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Here's the crazy thing about looking ahead at this particular point in time: Quite a bit of enterprise tech that got traction this year was barely on the map last year. How much of it has legs? A whole lot of it, I'm betting, which indicates a pace of change that's much quicker than usual.
1. The triumph of the public cloud. This year, IaaS and PaaS merged, making it easier to build, test, and deploy applications in the public cloud. All the major public clouds now provide both in some sort of integrated fashion, with Amazon Web Services now offering multiple PaaS options.
Meanwhile, the private cloud has stalled due to the cost and complexity of enterprises deploying and maintaining the whole stack in-house. Cloud innovation is where the action is in enterprise tech, so I have to wonder whether any business can keep up with the velocity of technology change right now. Regulatory hurdles and sunk cost aside, why not simply move to the public cloud? After all, it's the public cloud provider's job to stay on top of every new advance -- enterprises, not so much. Sure, migration will take time, but companies like GE are already declaring they're all-in.
2. Container madness. Docker, the hottest open source project on the planet, enables you to package applications so that they'll run in the containers built into the Linux kernel. Why is it such a big deal? Because it means genuine application portability -- using lightweight packages instead of a full VMs. Docker the company is working with Microsoft to create Docker-driven containers on Windows as well. Most people talk about using Docker to move apps from dev to test to production, but I'm convinced Docker will also be used to move production apps among clouds.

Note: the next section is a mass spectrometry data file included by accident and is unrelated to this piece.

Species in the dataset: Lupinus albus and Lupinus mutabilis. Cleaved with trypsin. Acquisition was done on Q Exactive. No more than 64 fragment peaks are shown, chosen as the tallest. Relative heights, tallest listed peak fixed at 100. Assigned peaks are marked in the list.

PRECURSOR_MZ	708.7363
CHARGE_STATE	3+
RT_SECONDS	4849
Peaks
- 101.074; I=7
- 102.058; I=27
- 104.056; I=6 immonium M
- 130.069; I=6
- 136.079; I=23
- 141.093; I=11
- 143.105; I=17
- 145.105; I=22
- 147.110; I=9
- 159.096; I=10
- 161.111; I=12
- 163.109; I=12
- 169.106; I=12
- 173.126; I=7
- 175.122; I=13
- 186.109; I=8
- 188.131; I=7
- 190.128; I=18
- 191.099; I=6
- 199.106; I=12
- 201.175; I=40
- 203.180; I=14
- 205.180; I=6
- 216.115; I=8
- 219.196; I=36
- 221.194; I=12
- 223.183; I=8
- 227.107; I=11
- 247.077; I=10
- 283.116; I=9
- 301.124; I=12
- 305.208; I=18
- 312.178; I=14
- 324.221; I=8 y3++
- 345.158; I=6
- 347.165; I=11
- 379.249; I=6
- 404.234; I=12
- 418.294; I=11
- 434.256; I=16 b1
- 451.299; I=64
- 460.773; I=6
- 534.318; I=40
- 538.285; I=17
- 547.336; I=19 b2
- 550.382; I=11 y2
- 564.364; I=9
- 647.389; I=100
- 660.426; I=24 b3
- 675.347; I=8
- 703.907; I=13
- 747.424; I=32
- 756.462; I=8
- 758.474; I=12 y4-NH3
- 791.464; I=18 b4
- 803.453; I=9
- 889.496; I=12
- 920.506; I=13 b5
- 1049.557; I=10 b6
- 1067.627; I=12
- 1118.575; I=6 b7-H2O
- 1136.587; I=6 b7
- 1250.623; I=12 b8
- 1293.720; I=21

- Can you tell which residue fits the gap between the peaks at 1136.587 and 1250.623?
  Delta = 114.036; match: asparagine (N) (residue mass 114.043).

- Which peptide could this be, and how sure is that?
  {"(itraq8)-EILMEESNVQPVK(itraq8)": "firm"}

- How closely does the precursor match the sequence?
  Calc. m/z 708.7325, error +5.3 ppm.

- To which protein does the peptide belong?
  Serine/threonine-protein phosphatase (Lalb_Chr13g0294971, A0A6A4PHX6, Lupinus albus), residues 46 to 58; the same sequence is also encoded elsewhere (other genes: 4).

Moving a single packaged app from container to container is easy, but complex apps involving multiple containers are much harder. Here's where the Docker ecosystem comes in: Docker management and orchestration tools help you assemble and move complex apps with many components running in many containers. Top projects includeKubernetes, Mesos, and StackEngine; Google Cloud Platform and Amazon Web Services added their own container management systems last month.
3. Microservices architecture. In contemporary Web and mobile app dev, developers tend to build applications from services rather than writing everything from scratch. Typically, these services are microservices -- single-purpose, API-accessible apps crafted to become the building blocks of larger applications. Docker has accelerated the microservices trend by providing a handy way to package and deploy them.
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